Roughly 31,000 employees of the northeastern grocery chain Stop & Shop have been on strike for nearly a week across more than 240 stores in Massachusetts, Connecticut and Rhode Island. The workers, represented by the United Food & Commercial Workers (UFCW), walked out on April 11 after voting to authorize the strike in March. During what is reportedly the largest private sector strike in three years, talks continued Tuesday, with neither side able to make an agreement.

Stop & Shop is owned by Ahold Delhaize, a retail company based in The Netherlands. Ahold Delhaize is a $44 billion company, and it’s saved millions thank to the corporate tax breaks implemented by the Trump administration. Workers say that, despite these numbers, Stop & Shop is attempting to cut employee pensions, raise the cost of healthcare and roll back overtime pay. They’re also concerned about the company’s rising use of automation, which many believe will lead to inevitable layoffs.

The workers have received vast support throughout the community, while the stores have been forced to scrape by with temporary staff in many areas. An employee named Temika who works at a store in Providence uploaded a Facebook video detailing what the current state of the store. “I had a family member go in today and just take a look around,” she said, continuing, “It looked terrible. The prepared foods, the deli, the seafood department, the bakery—everything was shut down. The tables looked exactly the way they looked the day [everybody went on strike], which means they haven’t been rotating anything.”

The current state of Stop & Shop should be a legitimate concern for the company. The Southern California grocery strike of 2003 to 2004 led to the establishment of new grocery chains and customers shifting their allegiances after they began shopping at different stores. The same trend could very well impact New England. Customer Gail Zulla told a local news station that she used to shop at a Providence location of Stop & Shop but had been picking up her groceries at the local rival Shaw’s. “It’s the busiest I’ve ever seen a Shaw’s in my life,” she said, “It’s like it’s a snow storm. There’s no bread, there’s nothing.” She said she’ll take her business elsewhere while the strike is underway, adding, “maybe I’ll stay at Shaw’s.”

When In These Times spoke with UFCW Local 1445 political director Jim Carvalho last month, he said that the union was hoping other workers would be inspired by the actions of the Stop & Shop employees. This appears to have born out. The striking workers have received solidarity from faith groups, other unions and local lawmakers. Rabbi Jon-Jay Tilsen of Beth El-Keser Israel in New Haven told The New Haven Register, “Any food purchased by crossing a picket line or from scab workers is not kosher for Passover.” The Teamsters Council 10 has stopped picking up trash for the company, and Massachusetts Democratic Senator (and presidential candidate) Elizabeth Warren showed up at a picket line with coffee and donuts for the employees. “These giant companies think they can knock unions back,” Warren told the Somerville crowd on April 12. “Unions are here to stay because when you’re fighting for your family, you stay in the fight until you win.”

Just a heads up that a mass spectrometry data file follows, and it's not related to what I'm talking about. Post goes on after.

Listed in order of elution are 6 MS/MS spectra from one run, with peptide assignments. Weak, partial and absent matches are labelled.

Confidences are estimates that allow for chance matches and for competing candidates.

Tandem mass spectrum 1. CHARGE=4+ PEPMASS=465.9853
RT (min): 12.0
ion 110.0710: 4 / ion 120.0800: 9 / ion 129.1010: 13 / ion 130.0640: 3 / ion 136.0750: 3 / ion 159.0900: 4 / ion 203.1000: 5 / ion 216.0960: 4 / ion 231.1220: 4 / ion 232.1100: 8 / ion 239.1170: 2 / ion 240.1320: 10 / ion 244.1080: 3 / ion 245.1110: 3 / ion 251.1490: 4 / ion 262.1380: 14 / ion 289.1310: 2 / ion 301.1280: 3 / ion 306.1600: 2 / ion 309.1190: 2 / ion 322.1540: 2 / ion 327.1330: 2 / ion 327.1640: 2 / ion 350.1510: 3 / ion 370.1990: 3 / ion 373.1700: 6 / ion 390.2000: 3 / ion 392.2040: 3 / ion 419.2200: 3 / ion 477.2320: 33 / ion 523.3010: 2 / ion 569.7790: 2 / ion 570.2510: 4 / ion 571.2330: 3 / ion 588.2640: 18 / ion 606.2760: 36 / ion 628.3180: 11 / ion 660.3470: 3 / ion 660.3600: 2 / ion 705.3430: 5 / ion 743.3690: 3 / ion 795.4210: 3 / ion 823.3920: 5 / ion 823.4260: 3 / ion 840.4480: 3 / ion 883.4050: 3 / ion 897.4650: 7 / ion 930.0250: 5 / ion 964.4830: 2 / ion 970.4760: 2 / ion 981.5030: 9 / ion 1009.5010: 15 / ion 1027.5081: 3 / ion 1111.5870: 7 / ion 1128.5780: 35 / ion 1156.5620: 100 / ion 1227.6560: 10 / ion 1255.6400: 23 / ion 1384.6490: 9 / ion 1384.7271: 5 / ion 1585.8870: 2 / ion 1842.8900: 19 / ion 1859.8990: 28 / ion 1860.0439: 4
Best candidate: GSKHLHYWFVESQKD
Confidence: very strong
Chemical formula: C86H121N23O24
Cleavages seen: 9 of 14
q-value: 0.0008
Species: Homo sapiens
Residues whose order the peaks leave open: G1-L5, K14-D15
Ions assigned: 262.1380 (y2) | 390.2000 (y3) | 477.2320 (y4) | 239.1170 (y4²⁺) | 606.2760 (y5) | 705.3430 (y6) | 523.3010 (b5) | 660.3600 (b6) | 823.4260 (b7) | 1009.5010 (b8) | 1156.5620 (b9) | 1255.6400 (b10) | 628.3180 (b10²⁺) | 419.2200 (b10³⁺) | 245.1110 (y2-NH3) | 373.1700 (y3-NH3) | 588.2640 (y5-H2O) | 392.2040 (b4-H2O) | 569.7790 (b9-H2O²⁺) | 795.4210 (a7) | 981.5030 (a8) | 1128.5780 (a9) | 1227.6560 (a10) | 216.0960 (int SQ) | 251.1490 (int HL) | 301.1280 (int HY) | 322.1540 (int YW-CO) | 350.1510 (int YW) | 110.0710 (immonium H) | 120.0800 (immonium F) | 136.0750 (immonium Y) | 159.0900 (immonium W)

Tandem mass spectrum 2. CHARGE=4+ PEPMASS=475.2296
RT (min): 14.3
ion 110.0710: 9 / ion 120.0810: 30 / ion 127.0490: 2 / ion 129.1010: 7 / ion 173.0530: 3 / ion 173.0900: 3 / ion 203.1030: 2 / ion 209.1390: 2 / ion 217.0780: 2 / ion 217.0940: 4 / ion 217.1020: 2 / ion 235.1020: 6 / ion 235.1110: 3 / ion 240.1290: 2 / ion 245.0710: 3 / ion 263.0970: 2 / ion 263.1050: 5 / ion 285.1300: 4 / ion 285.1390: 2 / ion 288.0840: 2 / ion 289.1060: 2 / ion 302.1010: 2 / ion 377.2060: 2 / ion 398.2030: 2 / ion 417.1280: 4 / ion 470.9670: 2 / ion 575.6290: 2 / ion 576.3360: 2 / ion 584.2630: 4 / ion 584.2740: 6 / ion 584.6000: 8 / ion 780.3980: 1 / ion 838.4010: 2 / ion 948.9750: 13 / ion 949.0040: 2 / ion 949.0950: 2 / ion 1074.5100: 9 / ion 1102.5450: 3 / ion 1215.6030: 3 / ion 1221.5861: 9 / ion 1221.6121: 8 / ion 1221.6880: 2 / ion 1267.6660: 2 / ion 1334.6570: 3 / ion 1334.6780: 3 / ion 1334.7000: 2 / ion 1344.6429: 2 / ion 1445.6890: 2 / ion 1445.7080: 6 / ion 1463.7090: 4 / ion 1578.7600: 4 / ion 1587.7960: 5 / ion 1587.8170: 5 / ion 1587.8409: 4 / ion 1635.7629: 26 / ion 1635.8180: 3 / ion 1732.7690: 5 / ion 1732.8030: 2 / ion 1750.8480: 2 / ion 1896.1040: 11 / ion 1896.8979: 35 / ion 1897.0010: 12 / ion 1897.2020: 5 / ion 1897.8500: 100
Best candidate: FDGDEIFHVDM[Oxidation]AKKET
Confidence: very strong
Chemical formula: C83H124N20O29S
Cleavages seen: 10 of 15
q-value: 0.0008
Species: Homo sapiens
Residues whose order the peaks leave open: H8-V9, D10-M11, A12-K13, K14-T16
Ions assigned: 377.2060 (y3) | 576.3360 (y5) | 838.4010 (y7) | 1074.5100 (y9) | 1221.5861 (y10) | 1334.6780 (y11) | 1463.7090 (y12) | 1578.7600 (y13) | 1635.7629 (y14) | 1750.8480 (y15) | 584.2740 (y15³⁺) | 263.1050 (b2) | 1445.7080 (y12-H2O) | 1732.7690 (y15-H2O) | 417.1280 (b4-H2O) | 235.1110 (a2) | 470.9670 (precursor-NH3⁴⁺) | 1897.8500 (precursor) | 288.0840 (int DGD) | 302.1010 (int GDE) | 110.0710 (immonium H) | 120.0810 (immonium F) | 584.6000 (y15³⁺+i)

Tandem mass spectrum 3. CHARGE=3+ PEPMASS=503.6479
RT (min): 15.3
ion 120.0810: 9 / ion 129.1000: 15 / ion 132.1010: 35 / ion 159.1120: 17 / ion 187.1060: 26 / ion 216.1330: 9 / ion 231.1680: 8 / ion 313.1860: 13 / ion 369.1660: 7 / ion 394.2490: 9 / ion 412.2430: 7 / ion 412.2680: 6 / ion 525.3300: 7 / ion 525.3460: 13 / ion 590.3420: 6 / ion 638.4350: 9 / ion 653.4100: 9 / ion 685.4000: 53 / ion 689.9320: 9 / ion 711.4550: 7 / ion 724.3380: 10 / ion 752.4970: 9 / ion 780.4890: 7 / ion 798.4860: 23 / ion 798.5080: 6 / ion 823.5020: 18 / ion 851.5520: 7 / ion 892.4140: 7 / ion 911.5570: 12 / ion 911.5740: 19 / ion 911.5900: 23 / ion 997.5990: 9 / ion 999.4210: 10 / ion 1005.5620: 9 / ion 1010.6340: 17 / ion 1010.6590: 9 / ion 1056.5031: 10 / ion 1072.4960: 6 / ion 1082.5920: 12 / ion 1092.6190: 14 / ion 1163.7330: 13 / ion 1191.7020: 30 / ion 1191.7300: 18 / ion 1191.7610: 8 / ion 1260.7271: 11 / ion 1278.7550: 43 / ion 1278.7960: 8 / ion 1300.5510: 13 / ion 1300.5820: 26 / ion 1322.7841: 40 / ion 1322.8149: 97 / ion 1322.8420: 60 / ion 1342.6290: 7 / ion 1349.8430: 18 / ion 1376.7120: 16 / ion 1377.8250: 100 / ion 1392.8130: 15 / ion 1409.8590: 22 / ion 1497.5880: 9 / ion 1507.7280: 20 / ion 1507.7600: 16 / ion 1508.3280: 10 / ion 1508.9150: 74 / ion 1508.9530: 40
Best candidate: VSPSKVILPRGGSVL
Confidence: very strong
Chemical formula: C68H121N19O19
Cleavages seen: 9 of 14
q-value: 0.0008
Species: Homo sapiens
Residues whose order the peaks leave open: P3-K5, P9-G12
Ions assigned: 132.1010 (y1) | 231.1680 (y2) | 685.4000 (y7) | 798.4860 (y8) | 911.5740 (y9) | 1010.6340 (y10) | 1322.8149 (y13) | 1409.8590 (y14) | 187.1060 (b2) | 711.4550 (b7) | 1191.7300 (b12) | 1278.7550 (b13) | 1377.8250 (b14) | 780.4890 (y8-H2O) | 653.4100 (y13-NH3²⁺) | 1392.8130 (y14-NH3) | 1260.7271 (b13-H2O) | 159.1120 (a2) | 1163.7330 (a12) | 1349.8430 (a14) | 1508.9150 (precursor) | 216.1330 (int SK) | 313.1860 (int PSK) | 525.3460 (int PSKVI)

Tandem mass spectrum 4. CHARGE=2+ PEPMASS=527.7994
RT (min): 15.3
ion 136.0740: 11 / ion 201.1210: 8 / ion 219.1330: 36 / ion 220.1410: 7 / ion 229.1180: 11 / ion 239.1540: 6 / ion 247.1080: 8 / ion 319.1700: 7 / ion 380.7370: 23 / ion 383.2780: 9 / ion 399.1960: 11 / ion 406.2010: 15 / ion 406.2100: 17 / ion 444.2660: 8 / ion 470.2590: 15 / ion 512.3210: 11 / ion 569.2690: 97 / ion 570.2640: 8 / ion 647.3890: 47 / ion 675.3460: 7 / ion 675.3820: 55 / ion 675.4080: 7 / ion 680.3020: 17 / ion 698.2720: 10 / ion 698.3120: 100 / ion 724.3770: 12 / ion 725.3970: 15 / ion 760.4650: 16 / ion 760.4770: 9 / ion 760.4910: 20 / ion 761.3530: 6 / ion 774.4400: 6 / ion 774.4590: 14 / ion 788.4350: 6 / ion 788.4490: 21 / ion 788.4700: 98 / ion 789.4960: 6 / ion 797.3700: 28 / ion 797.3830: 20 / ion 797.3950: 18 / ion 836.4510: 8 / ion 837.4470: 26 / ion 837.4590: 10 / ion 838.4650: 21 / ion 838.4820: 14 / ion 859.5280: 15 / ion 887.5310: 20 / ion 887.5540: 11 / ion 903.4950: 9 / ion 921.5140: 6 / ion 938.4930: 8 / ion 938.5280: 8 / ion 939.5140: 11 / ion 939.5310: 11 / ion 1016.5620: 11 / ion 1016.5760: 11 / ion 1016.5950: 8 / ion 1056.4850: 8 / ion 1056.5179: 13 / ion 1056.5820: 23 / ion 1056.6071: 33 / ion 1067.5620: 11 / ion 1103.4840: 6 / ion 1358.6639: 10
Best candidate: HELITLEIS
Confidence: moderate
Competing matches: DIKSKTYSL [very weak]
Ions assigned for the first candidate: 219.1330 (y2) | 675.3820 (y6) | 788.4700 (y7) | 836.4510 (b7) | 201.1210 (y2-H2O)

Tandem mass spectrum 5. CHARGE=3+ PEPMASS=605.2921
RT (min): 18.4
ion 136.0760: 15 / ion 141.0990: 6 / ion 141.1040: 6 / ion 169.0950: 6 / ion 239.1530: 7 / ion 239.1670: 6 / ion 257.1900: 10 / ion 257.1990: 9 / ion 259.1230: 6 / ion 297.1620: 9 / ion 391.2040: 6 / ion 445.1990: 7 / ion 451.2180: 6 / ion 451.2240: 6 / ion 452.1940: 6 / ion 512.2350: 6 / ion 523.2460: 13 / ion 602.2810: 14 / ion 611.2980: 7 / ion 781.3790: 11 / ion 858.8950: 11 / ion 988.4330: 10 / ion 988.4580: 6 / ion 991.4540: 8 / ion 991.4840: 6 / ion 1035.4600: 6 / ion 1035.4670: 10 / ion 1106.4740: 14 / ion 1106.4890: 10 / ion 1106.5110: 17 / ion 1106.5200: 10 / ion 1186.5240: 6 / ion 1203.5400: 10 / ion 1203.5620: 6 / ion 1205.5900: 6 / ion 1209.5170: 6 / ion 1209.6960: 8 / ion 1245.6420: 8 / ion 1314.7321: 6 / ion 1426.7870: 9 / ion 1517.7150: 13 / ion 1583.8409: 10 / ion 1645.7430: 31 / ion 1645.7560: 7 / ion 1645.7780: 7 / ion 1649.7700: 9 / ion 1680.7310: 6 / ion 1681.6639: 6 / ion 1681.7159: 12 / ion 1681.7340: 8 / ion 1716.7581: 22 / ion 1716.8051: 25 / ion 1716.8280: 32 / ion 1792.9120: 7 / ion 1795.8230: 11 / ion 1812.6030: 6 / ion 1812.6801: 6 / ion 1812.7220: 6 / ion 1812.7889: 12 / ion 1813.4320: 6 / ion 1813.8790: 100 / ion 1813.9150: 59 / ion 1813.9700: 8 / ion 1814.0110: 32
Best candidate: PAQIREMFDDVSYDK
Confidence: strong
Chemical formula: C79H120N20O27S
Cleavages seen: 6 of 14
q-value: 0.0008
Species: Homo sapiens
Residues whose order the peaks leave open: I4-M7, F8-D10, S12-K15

After a video of Boston Bruins legend Ray Bourque leaving a Stop & Shop was posted on social media, the former hockey player felt compelled to release a statement via Twitter. “Being a union hockey player for 22 years I respect Unions and the work that they do.” Bourque tweeted. “I have a medical condition that I was preparing for this morning and mistakenly crossed the picket line at Stop & Shop. On my way out I apologized immediately. I support the employees of Stop & Shop and once my medical condition is resolved I plan on returning to stand in solidarity and will walk the picket line alongside the members of the union.”

While unionization is declining throughout the country, Massachusetts—where most Stop & Shop stores are located—has actually experienced a sizable uptick. According to the U.S. Bureau of Labor Statistics, the amount of workers who consider themselves part of a union went up by 16% from 2017 to 2018.

However, Stop & Shop remains one of the only remaining unionized stores in the industry, as big-box retailers like Walmart have put others out of business in recent years. As grocery industry analyst Burt Flickinger recently told The Boston Globe,“Stop & Shop is the last, best, and final hope for the great Roman empires of unionized food retail chains.”

This article was originally published at In These Times on April 11, 2019. Reprinted with permission. 

About the Author: Michael Arria covers labor and social movements.

31,000 New England grocery workers strike

Monday, April 15th, 2019

More than 30,000 grocery store workers are on strike in New England after negotiations stalled between the workers, represented by the United Food and Commercial Workers, and Stop & Shop, the region’s biggest grocery chain.

“Stop & Shop’s parent company, Ahold Delhaize, saw over $2 billion in profit last year and got a US tax cut of $225 million in 2017,” the union said in a statement. “While Stop & Shop continues to propose drastically cutting worker benefits, Ahold shareholders voted on April 10 to give themselves an 11.1 percent raise in dividends over last year. The expected payout will be on April 25 for around $880 million.”

Sen. Elizabeth Warren joined workers at a picket line on Friday, bringing donuts and telling them, “You fight for the dignity of working people.” Sens. Kamala HarrisKirsten GillibrandCory Booker, and Bernie Sanders also tweeted their support, as did fellow Democratic presidential candidate Julián Castro and numerous Democratic members of Congress.

What you can do: DON’T cross the picket line. DO contact your local store to let them know you support the workers and want management to offer a fair deal. DO express support for workers on social media and, if you pass a picket line, in person. DO keep shopping at union stores if there’s one near you—see that list for options.

About the Author: Laura Clawson is labor editor at Daily Kos.
This article was originally printed at Daily Kos on April 13, 2019. Reprinted with permission.